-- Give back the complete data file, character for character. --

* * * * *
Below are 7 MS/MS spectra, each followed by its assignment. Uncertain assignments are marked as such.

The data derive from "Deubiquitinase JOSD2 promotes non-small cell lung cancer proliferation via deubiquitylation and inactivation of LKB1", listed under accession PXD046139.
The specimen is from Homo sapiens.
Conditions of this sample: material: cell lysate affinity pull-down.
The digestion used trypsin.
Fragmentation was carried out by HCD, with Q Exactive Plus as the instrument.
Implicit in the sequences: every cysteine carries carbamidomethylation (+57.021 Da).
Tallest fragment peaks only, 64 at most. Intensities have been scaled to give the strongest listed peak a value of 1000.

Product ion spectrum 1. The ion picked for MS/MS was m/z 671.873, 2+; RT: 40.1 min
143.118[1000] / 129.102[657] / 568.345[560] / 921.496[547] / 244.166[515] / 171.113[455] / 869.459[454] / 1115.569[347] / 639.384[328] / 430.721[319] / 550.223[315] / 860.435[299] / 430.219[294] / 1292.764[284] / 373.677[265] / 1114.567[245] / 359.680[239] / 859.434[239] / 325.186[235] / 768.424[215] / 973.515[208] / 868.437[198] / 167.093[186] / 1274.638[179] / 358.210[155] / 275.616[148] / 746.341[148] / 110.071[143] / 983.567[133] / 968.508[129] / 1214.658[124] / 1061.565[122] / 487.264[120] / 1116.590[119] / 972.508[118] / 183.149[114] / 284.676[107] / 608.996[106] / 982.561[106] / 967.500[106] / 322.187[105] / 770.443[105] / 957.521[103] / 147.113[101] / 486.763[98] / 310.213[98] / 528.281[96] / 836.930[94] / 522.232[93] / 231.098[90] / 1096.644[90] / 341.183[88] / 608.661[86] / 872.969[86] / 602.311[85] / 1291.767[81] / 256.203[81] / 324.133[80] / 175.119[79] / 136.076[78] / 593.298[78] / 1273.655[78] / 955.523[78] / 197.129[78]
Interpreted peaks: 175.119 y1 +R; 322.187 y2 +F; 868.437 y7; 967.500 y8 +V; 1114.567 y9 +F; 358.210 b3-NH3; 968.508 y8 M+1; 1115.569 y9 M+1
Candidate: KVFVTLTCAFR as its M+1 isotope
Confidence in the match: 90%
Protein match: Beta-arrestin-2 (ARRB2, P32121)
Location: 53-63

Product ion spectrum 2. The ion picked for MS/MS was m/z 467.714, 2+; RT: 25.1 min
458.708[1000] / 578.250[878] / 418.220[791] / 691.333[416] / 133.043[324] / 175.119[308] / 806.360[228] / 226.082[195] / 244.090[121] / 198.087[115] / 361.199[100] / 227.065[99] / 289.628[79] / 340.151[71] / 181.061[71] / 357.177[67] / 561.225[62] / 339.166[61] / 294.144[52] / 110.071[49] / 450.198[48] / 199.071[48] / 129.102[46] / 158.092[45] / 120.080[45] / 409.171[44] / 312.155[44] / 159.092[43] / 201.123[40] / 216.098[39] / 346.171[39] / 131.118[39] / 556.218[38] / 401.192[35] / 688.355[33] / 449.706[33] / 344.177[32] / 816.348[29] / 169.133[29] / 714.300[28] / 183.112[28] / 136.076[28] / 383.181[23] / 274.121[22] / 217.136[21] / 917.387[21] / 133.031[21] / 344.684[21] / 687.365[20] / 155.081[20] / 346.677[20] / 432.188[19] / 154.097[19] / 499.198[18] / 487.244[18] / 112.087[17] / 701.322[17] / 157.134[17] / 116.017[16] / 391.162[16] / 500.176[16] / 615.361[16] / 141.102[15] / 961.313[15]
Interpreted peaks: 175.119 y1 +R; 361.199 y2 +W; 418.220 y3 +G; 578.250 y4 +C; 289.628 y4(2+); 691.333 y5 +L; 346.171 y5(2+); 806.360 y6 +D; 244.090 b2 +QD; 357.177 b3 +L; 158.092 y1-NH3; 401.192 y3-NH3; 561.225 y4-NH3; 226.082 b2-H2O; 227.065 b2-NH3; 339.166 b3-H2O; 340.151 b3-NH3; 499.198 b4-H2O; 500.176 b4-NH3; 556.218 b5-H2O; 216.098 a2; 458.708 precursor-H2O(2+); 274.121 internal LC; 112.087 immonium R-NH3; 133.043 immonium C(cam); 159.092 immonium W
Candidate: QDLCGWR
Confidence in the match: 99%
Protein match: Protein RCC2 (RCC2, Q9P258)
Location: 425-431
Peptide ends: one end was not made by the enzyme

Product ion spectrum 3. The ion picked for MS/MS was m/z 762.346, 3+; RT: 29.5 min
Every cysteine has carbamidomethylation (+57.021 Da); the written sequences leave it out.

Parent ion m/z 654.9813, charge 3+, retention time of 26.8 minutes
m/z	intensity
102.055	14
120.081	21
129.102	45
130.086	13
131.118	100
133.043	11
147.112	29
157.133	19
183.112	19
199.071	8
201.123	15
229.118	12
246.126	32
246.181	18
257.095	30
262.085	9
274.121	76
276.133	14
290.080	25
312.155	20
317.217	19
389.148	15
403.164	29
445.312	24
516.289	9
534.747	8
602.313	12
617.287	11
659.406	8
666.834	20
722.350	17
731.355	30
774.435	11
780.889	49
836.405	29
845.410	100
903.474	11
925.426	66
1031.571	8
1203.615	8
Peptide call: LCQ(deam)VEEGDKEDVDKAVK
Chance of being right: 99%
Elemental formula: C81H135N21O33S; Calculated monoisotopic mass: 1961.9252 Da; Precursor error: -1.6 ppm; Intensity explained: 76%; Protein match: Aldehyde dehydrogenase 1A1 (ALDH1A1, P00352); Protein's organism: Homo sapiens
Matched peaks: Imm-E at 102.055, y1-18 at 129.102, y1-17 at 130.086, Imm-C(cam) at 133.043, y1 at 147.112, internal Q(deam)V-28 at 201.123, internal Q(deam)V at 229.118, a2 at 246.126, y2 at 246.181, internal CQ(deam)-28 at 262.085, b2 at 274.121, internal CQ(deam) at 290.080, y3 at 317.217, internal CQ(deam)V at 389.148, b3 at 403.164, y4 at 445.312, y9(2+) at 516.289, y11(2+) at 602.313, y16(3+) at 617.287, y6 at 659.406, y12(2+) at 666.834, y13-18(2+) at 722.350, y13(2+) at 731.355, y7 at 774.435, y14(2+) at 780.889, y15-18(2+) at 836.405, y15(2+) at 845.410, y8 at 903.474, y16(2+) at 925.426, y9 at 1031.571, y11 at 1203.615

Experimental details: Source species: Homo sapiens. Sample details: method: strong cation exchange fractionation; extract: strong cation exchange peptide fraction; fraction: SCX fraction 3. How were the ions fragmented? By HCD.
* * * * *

Below are 7 MS/MS spectra, each followed by its assignment. Uncertain assignments are marked as such.

The data derive from "Deubiquitinase JOSD2 promotes non-small cell lung cancer proliferation via deubiquitylation and inactivation of LKB1", listed under accession PXD046139.
The specimen is from Homo sapiens.
Conditions of this sample: material: cell lysate affinity pull-down.
The digestion used trypsin.
Fragmentation was carried out by HCD, with Q Exactive Plus as the instrument.
Implicit in the sequences: every cysteine carries carbamidomethylation (+57.021 Da).
Tallest fragment peaks only, 64 at most. Intensities have been scaled to give the strongest listed peak a value of 1000.

Product ion spectrum 1. The ion picked for MS/MS was m/z 671.873, 2+; RT: 40.1 min
143.118[1000] / 129.102[657] / 568.345[560] / 921.496[547] / 244.166[515] / 171.113[455] / 869.459[454] / 1115.569[347] / 639.384[328] / 430.721[319] / 550.223[315] / 860.435[299] / 430.219[294] / 1292.764[284] / 373.677[265] / 1114.567[245] / 359.680[239] / 859.434[239] / 325.186[235] / 768.424[215] / 973.515[208] / 868.437[198] / 167.093[186] / 1274.638[179] / 358.210[155] / 275.616[148] / 746.341[148] / 110.071[143] / 983.567[133] / 968.508[129] / 1214.658[124] / 1061.565[122] / 487.264[120] / 1116.590[119] / 972.508[118] / 183.149[114] / 284.676[107] / 608.996[106] / 982.561[106] / 967.500[106] / 322.187[105] / 770.443[105] / 957.521[103] / 147.113[101] / 486.763[98] / 310.213[98] / 528.281[96] / 836.930[94] / 522.232[93] / 231.098[90] / 1096.644[90] / 341.183[88] / 608.661[86] / 872.969[86] / 602.311[85] / 1291.767[81] / 256.203[81] / 324.133[80] / 175.119[79] / 136.076[78] / 593.298[78] / 1273.655[78] / 955.523[78] / 197.129[78]
Interpreted peaks: 175.119 y1 +R; 322.187 y2 +F; 868.437 y7; 967.500 y8 +V; 1114.567 y9 +F; 358.210 b3-NH3; 968.508 y8 M+1; 1115.569 y9 M+1
Candidate: KVFVTLTCAFR as its M+1 isotope
Confidence in the match: 90%
Protein match: Beta-arrestin-2 (ARRB2, P32121)
Location: 53-63

Product ion spectrum 2. The ion picked for MS/MS was m/z 467.714, 2+; RT: 25.1 min
458.708[1000] / 578.250[878] / 418.220[791] / 691.333[416] / 133.043[324] / 175.119[308] / 806.360[228] / 226.082[195] / 244.090[121] / 198.087[115] / 361.199[100] / 227.065[99] / 289.628[79] / 340.151[71] / 181.061[71] / 357.177[67] / 561.225[62] / 339.166[61] / 294.144[52] / 110.071[49] / 450.198[48] / 199.071[48] / 129.102[46] / 158.092[45] / 120.080[45] / 409.171[44] / 312.155[44] / 159.092[43] / 201.123[40] / 216.098[39] / 346.171[39] / 131.118[39] / 556.218[38] / 401.192[35] / 688.355[33] / 449.706[33] / 344.177[32] / 816.348[29] / 169.133[29] / 714.300[28] / 183.112[28] / 136.076[28] / 383.181[23] / 274.121[22] / 217.136[21] / 917.387[21] / 133.031[21] / 344.684[21] / 687.365[20] / 155.081[20] / 346.677[20] / 432.188[19] / 154.097[19] / 499.198[18] / 487.244[18] / 112.087[17] / 701.322[17] / 157.134[17] / 116.017[16] / 391.162[16] / 500.176[16] / 615.361[16] / 141.102[15] / 961.313[15]
Interpreted peaks: 175.119 y1 +R; 361.199 y2 +W; 418.220 y3 +G; 578.250 y4 +C; 289.628 y4(2+); 691.333 y5 +L; 346.171 y5(2+); 806.360 y6 +D; 244.090 b2 +QD; 357.177 b3 +L; 158.092 y1-NH3; 401.192 y3-NH3; 561.225 y4-NH3; 226.082 b2-H2O; 227.065 b2-NH3; 339.166 b3-H2O; 340.151 b3-NH3; 499.198 b4-H2O; 500.176 b4-NH3; 556.218 b5-H2O; 216.098 a2; 458.708 precursor-H2O(2+); 274.121 internal LC; 112.087 immonium R-NH3; 133.043 immonium C(cam); 159.092 immonium W
Candidate: QDLCGWR
Confidence in the match: 99%
Protein match: Protein RCC2 (RCC2, Q9P258)
Location: 425-431
Peptide ends: one end was not made by the enzyme

Product ion spectrum 3. The ion picked for MS/MS was m/z 762.346, 3+; RT: 29.5 min
Every cysteine has carbamidomethylation (+57.021 Da); the written sequences leave it out.

Parent ion m/z 654.9813, charge 3+, retention time of 26.8 minutes
m/z	intensity
102.055	14
120.081	21
129.102	45
130.086	13
131.118	100
133.043	11
147.112	29
157.133	19
183.112	19
199.071	8
201.123	15
229.118	12
246.126	32
246.181	18
257.095	30
262.085	9
274.121	76
276.133	14
290.080	25
312.155	20
317.217	19
389.148	15
403.164	29
445.312	24
516.289	9
534.747	8
602.313	12
617.287	11
659.406	8
666.834	20
722.350	17
731.355	30
774.435	11
780.889	49
836.405	29
845.410	100
903.474	11
925.426	66
1031.571	8
1203.615	8
Peptide call: LCQ(deam)VEEGDKEDVDKAVK
Chance of being right: 99%
Elemental formula: C81H135N21O33S; Calculated monoisotopic mass: 1961.9252 Da; Precursor error: -1.6 ppm; Intensity explained: 76%; Protein match: Aldehyde dehydrogenase 1A1 (ALDH1A1, P00352); Protein's organism: Homo sapiens
Matched peaks: Imm-E at 102.055, y1-18 at 129.102, y1-17 at 130.086, Imm-C(cam) at 133.043, y1 at 147.112, internal Q(deam)V-28 at 201.123, internal Q(deam)V at 229.118, a2 at 246.126, y2 at 246.181, internal CQ(deam)-28 at 262.085, b2 at 274.121, internal CQ(deam) at 290.080, y3 at 317.217, internal CQ(deam)V at 389.148, b3 at 403.164, y4 at 445.312, y9(2+) at 516.289, y11(2+) at 602.313, y16(3+) at 617.287, y6 at 659.406, y12(2+) at 666.834, y13-18(2+) at 722.350, y13(2+) at 731.355, y7 at 774.435, y14(2+) at 780.889, y15-18(2+) at 836.405, y15(2+) at 845.410, y8 at 903.474, y16(2+) at 925.426, y9 at 1031.571, y11 at 1203.615

Experimental details: Source species: Homo sapiens. Sample details: method: strong cation exchange fractionation; extract: strong cation exchange peptide fraction; fraction: SCX fraction 3. How were the ions fragmented? By HCD.